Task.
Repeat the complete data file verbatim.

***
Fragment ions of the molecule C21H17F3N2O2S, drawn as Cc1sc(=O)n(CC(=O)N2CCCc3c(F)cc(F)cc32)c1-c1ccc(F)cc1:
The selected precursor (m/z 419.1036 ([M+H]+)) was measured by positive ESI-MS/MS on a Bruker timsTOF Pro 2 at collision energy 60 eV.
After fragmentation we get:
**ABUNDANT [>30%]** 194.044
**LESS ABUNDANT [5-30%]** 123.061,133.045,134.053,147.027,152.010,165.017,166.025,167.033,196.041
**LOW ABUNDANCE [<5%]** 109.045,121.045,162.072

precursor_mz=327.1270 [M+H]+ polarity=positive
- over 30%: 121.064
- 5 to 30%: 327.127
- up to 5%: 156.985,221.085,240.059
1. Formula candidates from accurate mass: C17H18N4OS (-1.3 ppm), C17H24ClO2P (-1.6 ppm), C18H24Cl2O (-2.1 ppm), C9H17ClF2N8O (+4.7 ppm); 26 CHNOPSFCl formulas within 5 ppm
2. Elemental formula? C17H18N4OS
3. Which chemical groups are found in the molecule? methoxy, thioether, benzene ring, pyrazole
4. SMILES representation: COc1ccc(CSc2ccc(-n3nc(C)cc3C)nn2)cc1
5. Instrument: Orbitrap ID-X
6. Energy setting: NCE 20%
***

Fragment ions of the molecule C21H17F3N2O2S, drawn as Cc1sc(=O)n(CC(=O)N2CCCc3c(F)cc(F)cc32)c1-c1ccc(F)cc1:
The selected precursor (m/z 419.1036 ([M+H]+)) was measured by positive ESI-MS/MS on a Bruker timsTOF Pro 2 at collision energy 60 eV.
After fragmentation we get:
**ABUNDANT [>30%]** 194.044
**LESS ABUNDANT [5-30%]** 123.061,133.045,134.053,147.027,152.010,165.017,166.025,167.033,196.041
**LOW ABUNDANCE [<5%]** 109.045,121.045,162.072

precursor_mz=327.1270 [M+H]+ polarity=positive
- over 30%: 121.064
- 5 to 30%: 327.127
- up to 5%: 156.985,221.085,240.059
1. Formula candidates from accurate mass: C17H18N4OS (-1.3 ppm), C17H24ClO2P (-1.6 ppm), C18H24Cl2O (-2.1 ppm), C9H17ClF2N8O (+4.7 ppm); 26 CHNOPSFCl formulas within 5 ppm
2. Elemental formula? C17H18N4OS
3. Which chemical groups are found in the molecule? methoxy, thioether, benzene ring, pyrazole
4. SMILES representation: COc1ccc(CSc2ccc(-n3nc(C)cc3C)nn2)cc1
5. Instrument: Orbitrap ID-X
6. Energy setting: NCE 20%